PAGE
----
Re: ACTION re: HTML 3: Too many tags!

Murray Altheim (
Fri, 28 Jul 95 12:26:33 EDT

Ian Graham <> wrote:
>Murray Altheim <> wrote:
>> Ian,
>> I've looked over your two examples and I really doubt we could *all* come
>> to a
>> consensus on their extended meaning. If we were to break down "the strongly
>> emphasized string is an author" and "the author is strongly emphasized", it
>> would still be difficult to assess the alternate meanings. And given that
>> the final product of the two variants is theoretically the same in display,
>> it may be moot; but I do see your point. It just seems that you could use
>> the attribute ordering as easily as the tag placement, in fact it would be
>> much simpler to modify if necessary: <SEM CLASS="strong author"> to <SEM
>> CLASS="author strong">.
>If things can be made to work that way, then I agree. However, with
>REL/REV attribute values the consensus was the opposite -- that the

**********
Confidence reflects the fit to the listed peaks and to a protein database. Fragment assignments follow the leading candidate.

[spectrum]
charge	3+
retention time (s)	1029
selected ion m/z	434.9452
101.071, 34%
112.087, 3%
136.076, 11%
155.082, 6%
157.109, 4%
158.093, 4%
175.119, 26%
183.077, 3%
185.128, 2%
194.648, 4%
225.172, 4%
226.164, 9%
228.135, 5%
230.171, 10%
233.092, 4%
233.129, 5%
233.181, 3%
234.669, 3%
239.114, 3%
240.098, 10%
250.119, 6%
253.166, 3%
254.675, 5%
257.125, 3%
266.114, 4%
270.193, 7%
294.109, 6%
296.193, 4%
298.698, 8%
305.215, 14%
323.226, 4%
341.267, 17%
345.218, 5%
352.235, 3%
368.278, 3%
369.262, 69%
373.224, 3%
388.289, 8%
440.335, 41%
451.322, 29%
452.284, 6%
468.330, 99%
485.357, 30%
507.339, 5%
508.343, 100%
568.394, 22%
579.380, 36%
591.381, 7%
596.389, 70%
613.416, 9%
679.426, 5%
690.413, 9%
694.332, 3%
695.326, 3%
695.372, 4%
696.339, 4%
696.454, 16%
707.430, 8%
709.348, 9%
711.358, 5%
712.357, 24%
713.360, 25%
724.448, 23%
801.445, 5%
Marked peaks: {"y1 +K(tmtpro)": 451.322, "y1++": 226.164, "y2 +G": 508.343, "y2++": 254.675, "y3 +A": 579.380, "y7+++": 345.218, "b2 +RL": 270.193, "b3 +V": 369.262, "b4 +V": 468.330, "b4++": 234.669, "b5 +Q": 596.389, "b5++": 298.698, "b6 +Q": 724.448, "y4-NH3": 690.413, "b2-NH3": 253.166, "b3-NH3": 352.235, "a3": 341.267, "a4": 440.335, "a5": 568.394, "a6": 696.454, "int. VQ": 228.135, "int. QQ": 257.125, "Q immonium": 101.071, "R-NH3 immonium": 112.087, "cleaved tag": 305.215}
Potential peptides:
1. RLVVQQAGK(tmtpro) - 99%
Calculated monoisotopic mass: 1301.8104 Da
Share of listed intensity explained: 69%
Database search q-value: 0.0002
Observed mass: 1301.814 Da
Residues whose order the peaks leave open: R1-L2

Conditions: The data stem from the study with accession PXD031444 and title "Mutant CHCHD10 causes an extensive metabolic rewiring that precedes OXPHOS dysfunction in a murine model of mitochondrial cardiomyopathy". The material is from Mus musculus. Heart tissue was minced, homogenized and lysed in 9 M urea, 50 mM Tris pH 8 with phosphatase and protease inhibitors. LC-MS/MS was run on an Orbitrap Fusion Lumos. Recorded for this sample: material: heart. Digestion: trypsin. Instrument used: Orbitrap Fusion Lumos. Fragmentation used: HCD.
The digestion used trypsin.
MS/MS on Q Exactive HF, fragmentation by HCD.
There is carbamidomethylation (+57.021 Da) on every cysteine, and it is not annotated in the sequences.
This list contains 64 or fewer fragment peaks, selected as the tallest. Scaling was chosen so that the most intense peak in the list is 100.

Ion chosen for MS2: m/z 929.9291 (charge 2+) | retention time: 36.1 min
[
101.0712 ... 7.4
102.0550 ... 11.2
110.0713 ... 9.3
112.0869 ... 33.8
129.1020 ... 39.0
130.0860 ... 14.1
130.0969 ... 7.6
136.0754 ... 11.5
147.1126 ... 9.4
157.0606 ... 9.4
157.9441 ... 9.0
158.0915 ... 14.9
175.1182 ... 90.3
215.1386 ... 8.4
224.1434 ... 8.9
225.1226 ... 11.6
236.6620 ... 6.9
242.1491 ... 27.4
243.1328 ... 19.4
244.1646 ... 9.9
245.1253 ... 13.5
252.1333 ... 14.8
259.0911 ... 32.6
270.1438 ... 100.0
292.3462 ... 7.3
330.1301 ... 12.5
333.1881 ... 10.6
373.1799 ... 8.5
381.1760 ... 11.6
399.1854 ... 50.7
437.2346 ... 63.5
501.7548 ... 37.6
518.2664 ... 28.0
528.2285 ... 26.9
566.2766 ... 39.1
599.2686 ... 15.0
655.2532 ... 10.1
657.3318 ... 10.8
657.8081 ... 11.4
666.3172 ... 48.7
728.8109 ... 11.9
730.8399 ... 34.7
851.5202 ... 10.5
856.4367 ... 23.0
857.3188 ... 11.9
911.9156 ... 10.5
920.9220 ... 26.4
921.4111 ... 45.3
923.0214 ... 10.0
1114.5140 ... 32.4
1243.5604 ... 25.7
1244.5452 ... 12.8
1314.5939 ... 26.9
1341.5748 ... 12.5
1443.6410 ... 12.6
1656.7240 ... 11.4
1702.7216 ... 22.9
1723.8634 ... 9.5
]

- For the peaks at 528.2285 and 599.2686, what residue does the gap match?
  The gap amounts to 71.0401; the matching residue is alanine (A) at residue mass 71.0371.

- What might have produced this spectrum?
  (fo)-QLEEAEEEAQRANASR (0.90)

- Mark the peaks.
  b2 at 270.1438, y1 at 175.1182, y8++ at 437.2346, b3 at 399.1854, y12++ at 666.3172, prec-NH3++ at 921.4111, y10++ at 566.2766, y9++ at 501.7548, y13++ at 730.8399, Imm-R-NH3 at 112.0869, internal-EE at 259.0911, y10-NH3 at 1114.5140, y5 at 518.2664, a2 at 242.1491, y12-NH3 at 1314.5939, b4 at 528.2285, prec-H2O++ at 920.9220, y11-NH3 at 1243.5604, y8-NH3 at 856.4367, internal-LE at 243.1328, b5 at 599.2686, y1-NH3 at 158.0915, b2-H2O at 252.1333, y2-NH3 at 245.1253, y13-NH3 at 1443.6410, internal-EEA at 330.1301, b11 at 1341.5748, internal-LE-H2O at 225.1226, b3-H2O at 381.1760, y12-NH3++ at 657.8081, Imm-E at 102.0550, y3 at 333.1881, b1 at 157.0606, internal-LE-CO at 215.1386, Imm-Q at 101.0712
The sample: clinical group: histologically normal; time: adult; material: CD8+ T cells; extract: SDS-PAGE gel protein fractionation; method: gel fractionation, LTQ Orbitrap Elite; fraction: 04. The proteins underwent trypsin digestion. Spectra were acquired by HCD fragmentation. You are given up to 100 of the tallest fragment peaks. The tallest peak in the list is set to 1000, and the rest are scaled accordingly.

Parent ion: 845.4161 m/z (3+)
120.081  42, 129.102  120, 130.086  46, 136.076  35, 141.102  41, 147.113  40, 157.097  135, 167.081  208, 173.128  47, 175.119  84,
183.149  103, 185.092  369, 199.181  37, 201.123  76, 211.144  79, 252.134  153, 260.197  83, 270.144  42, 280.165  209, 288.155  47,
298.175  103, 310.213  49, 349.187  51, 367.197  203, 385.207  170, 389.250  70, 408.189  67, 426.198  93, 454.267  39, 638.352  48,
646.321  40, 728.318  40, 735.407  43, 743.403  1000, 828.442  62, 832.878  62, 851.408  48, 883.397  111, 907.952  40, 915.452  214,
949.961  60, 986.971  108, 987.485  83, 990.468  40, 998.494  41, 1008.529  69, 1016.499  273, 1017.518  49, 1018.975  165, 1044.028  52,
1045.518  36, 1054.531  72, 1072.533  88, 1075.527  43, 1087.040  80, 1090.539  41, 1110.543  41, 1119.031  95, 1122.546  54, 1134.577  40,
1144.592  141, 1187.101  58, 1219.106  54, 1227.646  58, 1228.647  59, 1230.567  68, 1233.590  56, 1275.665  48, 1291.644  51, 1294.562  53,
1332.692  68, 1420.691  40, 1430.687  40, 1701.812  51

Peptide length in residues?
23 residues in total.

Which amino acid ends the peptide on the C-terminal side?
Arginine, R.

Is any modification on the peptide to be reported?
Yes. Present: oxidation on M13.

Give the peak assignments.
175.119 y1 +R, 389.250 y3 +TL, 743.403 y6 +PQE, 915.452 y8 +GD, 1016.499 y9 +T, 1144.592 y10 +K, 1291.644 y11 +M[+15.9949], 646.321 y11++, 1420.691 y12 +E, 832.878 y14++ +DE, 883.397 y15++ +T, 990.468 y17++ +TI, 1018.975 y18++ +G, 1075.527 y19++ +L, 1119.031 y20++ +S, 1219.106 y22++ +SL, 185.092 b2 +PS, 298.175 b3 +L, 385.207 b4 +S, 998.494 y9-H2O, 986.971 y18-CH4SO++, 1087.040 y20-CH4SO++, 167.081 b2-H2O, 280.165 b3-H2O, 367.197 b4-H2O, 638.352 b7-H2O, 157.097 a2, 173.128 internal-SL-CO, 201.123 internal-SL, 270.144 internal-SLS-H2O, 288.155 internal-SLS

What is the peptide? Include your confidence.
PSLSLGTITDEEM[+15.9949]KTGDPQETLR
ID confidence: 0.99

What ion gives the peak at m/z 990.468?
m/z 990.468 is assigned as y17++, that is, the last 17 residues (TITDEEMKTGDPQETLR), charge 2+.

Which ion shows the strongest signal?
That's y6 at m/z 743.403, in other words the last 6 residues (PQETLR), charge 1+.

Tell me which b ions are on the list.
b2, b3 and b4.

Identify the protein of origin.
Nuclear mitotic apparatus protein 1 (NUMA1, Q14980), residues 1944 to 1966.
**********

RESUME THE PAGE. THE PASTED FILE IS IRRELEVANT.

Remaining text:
>order of multiple values was not meaningful. So I would be concerned
>about having order matter in some places, and not others.

The raison d'etre for CLASS is different than REL/REV, which are merely to
express relational value. CLASS is by nature semantic/informational, and in
other examples expresses hierarchy. Maybe it is a simple matter of changing
<SEM CLASS="strong author"> to <SEM CLASS=""> (adding a
period) to express hierarchy.

> [ I also couldn't recall if SGML allows for ordering in name tokens --
> it probably does, but I loaned out my SGML bible..... ]

I believe it does, but I don't have my reference handy either.

>As for how we could define the meaning of the ordering.... you well
>pointed out that my examples could be interpreted in several different
>ways... I am unsure if in fact there would be a way to define an
>unambiguous meaning to ordering.

I believe this will always be up to the document author, so it really goes
beyond the scope of HTML to worry about *how* it's done, only create a
structure to do so, such as "" etc.


Murray M. Altheim, Information Systems Analyst
National Technology Transfer Center, Wheeling, West Virginia